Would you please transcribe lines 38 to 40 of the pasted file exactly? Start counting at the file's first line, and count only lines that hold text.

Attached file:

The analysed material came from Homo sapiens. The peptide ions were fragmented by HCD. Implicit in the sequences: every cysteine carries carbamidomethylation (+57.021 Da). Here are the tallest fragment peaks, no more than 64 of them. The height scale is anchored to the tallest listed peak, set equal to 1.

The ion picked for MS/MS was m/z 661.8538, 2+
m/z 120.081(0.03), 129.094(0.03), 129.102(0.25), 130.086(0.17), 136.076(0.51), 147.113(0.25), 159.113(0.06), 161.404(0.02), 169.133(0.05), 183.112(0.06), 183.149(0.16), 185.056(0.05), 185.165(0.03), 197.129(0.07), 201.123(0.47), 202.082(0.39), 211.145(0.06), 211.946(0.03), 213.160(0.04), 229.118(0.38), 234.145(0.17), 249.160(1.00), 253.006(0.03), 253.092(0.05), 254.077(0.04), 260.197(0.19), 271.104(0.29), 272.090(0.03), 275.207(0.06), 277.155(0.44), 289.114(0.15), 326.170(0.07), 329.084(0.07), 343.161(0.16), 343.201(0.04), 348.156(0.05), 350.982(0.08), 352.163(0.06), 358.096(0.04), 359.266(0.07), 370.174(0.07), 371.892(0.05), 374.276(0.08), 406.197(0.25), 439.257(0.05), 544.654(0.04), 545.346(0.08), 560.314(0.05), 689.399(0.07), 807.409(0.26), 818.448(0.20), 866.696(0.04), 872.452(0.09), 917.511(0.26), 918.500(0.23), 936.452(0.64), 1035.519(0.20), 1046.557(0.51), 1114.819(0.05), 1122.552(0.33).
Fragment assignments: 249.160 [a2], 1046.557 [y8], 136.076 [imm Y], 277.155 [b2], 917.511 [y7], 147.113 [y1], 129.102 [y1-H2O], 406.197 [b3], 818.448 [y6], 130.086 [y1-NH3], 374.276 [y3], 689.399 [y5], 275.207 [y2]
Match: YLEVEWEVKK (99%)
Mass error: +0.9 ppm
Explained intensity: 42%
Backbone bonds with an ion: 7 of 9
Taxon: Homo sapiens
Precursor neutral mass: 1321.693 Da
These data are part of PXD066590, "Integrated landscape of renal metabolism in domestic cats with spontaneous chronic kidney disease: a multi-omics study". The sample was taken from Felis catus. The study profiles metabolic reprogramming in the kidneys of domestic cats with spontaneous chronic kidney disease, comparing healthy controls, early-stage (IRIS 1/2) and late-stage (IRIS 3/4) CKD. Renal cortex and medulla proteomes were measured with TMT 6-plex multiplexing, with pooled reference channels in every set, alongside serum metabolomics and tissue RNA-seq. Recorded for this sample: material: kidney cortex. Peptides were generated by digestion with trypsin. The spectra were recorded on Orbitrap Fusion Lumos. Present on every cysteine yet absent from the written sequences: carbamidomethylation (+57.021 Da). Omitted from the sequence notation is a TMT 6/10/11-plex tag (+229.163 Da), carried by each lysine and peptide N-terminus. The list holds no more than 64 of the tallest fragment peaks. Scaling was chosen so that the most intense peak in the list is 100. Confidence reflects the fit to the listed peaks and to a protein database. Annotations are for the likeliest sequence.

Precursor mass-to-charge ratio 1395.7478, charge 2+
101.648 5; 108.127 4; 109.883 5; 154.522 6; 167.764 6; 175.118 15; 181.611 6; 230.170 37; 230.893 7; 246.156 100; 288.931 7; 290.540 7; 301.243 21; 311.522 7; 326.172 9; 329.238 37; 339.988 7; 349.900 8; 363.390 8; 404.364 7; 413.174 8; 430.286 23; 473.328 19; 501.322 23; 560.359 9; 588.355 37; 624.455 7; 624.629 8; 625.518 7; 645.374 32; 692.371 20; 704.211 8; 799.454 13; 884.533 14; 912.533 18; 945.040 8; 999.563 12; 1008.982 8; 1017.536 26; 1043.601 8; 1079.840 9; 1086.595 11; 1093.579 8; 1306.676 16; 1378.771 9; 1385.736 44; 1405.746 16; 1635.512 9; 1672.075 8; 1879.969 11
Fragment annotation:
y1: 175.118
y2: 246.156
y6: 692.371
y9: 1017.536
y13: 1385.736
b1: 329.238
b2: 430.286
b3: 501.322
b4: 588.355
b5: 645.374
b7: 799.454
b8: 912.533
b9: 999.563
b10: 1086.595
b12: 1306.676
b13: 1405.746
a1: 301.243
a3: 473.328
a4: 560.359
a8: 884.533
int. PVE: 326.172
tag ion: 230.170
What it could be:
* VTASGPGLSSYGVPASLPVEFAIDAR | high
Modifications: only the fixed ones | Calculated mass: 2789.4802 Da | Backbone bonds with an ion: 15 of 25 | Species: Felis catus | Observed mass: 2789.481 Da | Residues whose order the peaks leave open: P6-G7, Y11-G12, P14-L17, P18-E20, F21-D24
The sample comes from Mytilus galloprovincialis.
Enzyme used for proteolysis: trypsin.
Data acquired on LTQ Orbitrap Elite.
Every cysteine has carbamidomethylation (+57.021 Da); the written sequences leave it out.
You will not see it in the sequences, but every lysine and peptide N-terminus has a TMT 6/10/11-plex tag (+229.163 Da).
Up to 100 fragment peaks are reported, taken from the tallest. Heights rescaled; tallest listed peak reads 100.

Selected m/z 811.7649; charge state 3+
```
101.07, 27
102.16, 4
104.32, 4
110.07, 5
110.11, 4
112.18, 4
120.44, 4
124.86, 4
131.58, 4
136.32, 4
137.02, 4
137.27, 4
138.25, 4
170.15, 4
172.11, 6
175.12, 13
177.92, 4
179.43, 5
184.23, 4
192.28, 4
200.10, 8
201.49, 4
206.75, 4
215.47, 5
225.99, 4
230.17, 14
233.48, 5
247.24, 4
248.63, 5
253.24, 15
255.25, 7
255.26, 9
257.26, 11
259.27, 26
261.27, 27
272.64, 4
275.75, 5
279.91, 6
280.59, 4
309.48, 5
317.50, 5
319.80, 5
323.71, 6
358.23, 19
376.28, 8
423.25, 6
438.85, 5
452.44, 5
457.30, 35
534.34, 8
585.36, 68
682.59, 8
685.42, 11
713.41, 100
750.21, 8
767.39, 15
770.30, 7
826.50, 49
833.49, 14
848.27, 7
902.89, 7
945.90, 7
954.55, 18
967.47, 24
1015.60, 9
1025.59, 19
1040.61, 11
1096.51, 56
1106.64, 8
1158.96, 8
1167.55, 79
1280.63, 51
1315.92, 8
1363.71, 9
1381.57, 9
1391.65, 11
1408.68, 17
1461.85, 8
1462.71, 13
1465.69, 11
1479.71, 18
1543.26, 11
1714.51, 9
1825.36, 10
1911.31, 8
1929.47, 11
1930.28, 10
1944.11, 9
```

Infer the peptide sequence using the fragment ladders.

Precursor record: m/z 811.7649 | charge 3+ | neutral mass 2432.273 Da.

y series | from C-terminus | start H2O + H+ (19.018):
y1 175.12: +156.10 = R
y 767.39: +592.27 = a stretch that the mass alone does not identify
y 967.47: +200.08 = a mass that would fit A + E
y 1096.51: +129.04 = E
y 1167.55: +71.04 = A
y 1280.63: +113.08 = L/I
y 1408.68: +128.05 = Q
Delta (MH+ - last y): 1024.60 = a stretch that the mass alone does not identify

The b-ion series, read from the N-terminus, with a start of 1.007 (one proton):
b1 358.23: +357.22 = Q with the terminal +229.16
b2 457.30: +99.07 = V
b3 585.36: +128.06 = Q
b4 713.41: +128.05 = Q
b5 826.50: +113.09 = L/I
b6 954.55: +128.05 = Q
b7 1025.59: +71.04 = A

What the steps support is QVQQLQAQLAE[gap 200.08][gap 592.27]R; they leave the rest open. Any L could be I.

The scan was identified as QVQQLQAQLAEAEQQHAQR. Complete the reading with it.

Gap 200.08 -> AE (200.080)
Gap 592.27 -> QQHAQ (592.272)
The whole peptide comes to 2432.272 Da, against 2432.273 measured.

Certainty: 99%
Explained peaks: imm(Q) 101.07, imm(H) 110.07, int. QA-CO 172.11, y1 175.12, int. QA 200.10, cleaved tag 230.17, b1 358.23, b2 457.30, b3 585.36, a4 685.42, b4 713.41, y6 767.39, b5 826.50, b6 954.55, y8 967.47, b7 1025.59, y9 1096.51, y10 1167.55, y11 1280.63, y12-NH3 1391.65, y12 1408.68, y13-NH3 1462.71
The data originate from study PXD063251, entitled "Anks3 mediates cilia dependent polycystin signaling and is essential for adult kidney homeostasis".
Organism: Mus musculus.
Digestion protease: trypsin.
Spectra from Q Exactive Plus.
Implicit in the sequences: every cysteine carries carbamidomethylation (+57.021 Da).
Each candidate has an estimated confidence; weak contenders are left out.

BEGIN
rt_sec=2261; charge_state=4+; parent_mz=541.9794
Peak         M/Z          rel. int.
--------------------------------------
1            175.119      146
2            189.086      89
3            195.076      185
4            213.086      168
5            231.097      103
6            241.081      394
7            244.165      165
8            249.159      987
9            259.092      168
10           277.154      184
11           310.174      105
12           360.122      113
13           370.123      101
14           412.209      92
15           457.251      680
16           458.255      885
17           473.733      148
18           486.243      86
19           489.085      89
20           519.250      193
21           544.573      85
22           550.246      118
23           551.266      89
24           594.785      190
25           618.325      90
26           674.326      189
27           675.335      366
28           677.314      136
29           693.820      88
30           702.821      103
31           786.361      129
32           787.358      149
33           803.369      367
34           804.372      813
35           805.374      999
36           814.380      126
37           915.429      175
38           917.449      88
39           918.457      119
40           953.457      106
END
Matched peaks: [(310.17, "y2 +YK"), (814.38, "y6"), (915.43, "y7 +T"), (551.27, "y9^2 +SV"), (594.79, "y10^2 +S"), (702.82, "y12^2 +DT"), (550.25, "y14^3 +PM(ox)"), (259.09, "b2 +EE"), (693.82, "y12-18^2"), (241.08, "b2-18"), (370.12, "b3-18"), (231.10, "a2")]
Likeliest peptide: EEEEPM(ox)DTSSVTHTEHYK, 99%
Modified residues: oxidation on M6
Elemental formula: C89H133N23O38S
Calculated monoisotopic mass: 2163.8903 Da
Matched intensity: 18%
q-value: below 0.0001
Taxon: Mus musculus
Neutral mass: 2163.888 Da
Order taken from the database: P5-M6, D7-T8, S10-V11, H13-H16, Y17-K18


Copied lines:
* VTASGPGLSSYGVPASLPVEFAIDAR | high
Modifications: only the fixed ones | Calculated mass: 2789.4802 Da | Backbone bonds with an ion: 15 of 25 | Species: Felis catus | Observed mass: 2789.481 Da | Residues whose order the peaks leave open: P6-G7, Y11-G12, P14-L17, P18-E20, F21-D24
The sample comes from Mytilus galloprovincialis.